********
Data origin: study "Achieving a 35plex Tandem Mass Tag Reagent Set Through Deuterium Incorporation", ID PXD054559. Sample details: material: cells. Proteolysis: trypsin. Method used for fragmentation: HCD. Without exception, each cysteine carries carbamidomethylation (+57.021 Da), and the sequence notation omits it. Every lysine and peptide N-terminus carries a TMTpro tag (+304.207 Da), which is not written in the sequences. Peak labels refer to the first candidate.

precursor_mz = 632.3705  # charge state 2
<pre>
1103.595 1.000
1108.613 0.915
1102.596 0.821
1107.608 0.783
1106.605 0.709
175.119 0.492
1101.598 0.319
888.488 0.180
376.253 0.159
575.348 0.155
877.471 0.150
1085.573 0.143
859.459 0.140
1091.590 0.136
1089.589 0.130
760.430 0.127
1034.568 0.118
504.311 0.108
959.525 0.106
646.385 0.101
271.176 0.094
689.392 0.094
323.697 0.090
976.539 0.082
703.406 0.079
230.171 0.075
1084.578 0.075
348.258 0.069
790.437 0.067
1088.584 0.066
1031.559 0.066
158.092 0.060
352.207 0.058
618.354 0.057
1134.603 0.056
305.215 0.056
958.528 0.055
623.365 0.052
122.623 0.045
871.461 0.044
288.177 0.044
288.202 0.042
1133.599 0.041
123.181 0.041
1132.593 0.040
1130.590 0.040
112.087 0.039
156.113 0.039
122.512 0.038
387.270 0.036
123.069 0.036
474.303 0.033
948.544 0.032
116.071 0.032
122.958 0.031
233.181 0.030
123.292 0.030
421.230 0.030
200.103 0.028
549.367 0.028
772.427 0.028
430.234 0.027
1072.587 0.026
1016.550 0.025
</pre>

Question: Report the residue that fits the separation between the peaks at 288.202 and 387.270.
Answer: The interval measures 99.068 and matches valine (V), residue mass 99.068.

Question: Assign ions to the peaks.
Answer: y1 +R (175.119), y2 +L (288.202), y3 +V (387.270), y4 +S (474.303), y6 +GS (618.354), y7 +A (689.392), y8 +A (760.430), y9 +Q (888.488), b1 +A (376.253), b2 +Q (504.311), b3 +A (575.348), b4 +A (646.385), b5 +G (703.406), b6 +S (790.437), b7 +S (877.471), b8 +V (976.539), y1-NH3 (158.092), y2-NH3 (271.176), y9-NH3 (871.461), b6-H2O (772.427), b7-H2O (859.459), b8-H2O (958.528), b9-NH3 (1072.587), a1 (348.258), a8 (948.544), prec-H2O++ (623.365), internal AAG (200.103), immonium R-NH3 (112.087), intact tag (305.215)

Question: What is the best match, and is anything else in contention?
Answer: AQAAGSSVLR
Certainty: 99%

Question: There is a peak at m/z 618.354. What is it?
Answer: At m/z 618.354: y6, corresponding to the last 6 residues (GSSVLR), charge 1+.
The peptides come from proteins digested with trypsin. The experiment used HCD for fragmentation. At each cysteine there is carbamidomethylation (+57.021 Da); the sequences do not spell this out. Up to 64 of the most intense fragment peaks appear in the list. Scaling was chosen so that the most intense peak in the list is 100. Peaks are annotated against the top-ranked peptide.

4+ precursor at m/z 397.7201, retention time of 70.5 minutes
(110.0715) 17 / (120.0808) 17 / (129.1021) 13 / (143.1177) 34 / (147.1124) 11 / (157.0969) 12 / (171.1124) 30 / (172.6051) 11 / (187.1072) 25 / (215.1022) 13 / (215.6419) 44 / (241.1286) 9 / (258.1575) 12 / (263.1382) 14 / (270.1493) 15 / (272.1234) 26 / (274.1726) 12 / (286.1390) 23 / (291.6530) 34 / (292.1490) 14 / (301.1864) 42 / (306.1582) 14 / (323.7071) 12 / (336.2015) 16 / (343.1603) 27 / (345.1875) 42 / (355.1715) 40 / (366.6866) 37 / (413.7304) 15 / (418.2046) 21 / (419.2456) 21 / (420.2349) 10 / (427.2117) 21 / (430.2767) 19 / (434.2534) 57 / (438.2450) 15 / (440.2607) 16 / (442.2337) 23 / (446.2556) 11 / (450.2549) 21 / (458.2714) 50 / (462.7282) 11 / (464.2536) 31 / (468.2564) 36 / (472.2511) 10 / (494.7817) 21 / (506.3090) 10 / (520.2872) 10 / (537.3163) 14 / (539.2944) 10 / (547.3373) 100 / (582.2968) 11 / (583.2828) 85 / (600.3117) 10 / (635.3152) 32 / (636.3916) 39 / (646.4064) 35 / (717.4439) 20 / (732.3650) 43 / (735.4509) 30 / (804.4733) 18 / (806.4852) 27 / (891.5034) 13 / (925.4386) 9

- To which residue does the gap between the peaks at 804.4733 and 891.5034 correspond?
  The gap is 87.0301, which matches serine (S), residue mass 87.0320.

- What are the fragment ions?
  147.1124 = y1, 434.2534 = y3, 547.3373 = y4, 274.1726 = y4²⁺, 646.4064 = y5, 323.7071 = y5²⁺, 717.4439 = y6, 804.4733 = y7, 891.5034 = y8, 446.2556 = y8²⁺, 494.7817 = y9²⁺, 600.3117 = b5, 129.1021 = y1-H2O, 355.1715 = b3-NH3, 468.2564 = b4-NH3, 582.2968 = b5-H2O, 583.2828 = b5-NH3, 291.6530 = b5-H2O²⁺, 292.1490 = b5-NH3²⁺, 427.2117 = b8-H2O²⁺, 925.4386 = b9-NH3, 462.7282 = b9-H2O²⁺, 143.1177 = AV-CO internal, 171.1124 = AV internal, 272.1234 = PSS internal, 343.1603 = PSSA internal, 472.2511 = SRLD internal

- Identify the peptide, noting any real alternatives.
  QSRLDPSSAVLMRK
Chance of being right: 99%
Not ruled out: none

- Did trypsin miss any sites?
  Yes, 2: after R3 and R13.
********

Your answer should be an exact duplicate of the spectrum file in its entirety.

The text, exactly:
Data origin: study "Achieving a 35plex Tandem Mass Tag Reagent Set Through Deuterium Incorporation", ID PXD054559. Sample details: material: cells. Proteolysis: trypsin. Method used for fragmentation: HCD. Without exception, each cysteine carries carbamidomethylation (+57.021 Da), and the sequence notation omits it. Every lysine and peptide N-terminus carries a TMTpro tag (+304.207 Da), which is not written in the sequences. Peak labels refer to the first candidate.

precursor_mz = 632.3705  # charge state 2
<pre>
1103.595 1.000
1108.613 0.915
1102.596 0.821
1107.608 0.783
1106.605 0.709
175.119 0.492
1101.598 0.319
888.488 0.180
376.253 0.159
575.348 0.155
877.471 0.150
1085.573 0.143
859.459 0.140
1091.590 0.136
1089.589 0.130
760.430 0.127
1034.568 0.118
504.311 0.108
959.525 0.106
646.385 0.101
271.176 0.094
689.392 0.094
323.697 0.090
976.539 0.082
703.406 0.079
230.171 0.075
1084.578 0.075
348.258 0.069
790.437 0.067
1088.584 0.066
1031.559 0.066
158.092 0.060
352.207 0.058
618.354 0.057
1134.603 0.056
305.215 0.056
958.528 0.055
623.365 0.052
122.623 0.045
871.461 0.044
288.177 0.044
288.202 0.042
1133.599 0.041
123.181 0.041
1132.593 0.040
1130.590 0.040
112.087 0.039
156.113 0.039
122.512 0.038
387.270 0.036
123.069 0.036
474.303 0.033
948.544 0.032
116.071 0.032
122.958 0.031
233.181 0.030
123.292 0.030
421.230 0.030
200.103 0.028
549.367 0.028
772.427 0.028
430.234 0.027
1072.587 0.026
1016.550 0.025
</pre>

Question: Report the residue that fits the separation between the peaks at 288.202 and 387.270.
Answer: The interval measures 99.068 and matches valine (V), residue mass 99.068.

Question: Assign ions to the peaks.
Answer: y1 +R (175.119), y2 +L (288.202), y3 +V (387.270), y4 +S (474.303), y6 +GS (618.354), y7 +A (689.392), y8 +A (760.430), y9 +Q (888.488), b1 +A (376.253), b2 +Q (504.311), b3 +A (575.348), b4 +A (646.385), b5 +G (703.406), b6 +S (790.437), b7 +S (877.471), b8 +V (976.539), y1-NH3 (158.092), y2-NH3 (271.176), y9-NH3 (871.461), b6-H2O (772.427), b7-H2O (859.459), b8-H2O (958.528), b9-NH3 (1072.587), a1 (348.258), a8 (948.544), prec-H2O++ (623.365), internal AAG (200.103), immonium R-NH3 (112.087), intact tag (305.215)

Question: What is the best match, and is anything else in contention?
Answer: AQAAGSSVLR
Certainty: 99%

Question: There is a peak at m/z 618.354. What is it?
Answer: At m/z 618.354: y6, corresponding to the last 6 residues (GSSVLR), charge 1+.
The peptides come from proteins digested with trypsin. The experiment used HCD for fragmentation. At each cysteine there is carbamidomethylation (+57.021 Da); the sequences do not spell this out. Up to 64 of the most intense fragment peaks appear in the list. Scaling was chosen so that the most intense peak in the list is 100. Peaks are annotated against the top-ranked peptide.

4+ precursor at m/z 397.7201, retention time of 70.5 minutes
(110.0715) 17 / (120.0808) 17 / (129.1021) 13 / (143.1177) 34 / (147.1124) 11 / (157.0969) 12 / (171.1124) 30 / (172.6051) 11 / (187.1072) 25 / (215.1022) 13 / (215.6419) 44 / (241.1286) 9 / (258.1575) 12 / (263.1382) 14 / (270.1493) 15 / (272.1234) 26 / (274.1726) 12 / (286.1390) 23 / (291.6530) 34 / (292.1490) 14 / (301.1864) 42 / (306.1582) 14 / (323.7071) 12 / (336.2015) 16 / (343.1603) 27 / (345.1875) 42 / (355.1715) 40 / (366.6866) 37 / (413.7304) 15 / (418.2046) 21 / (419.2456) 21 / (420.2349) 10 / (427.2117) 21 / (430.2767) 19 / (434.2534) 57 / (438.2450) 15 / (440.2607) 16 / (442.2337) 23 / (446.2556) 11 / (450.2549) 21 / (458.2714) 50 / (462.7282) 11 / (464.2536) 31 / (468.2564) 36 / (472.2511) 10 / (494.7817) 21 / (506.3090) 10 / (520.2872) 10 / (537.3163) 14 / (539.2944) 10 / (547.3373) 100 / (582.2968) 11 / (583.2828) 85 / (600.3117) 10 / (635.3152) 32 / (636.3916) 39 / (646.4064) 35 / (717.4439) 20 / (732.3650) 43 / (735.4509) 30 / (804.4733) 18 / (806.4852) 27 / (891.5034) 13 / (925.4386) 9

- To which residue does the gap between the peaks at 804.4733 and 891.5034 correspond?
  The gap is 87.0301, which matches serine (S), residue mass 87.0320.

- What are the fragment ions?
  147.1124 = y1, 434.2534 = y3, 547.3373 = y4, 274.1726 = y4²⁺, 646.4064 = y5, 323.7071 = y5²⁺, 717.4439 = y6, 804.4733 = y7, 891.5034 = y8, 446.2556 = y8²⁺, 494.7817 = y9²⁺, 600.3117 = b5, 129.1021 = y1-H2O, 355.1715 = b3-NH3, 468.2564 = b4-NH3, 582.2968 = b5-H2O, 583.2828 = b5-NH3, 291.6530 = b5-H2O²⁺, 292.1490 = b5-NH3²⁺, 427.2117 = b8-H2O²⁺, 925.4386 = b9-NH3, 462.7282 = b9-H2O²⁺, 143.1177 = AV-CO internal, 171.1124 = AV internal, 272.1234 = PSS internal, 343.1603 = PSSA internal, 472.2511 = SRLD internal

- Identify the peptide, noting any real alternatives.
  QSRLDPSSAVLMRK
Chance of being right: 99%
Not ruled out: none

- Did trypsin miss any sites?
  Yes, 2: after R3 and R13.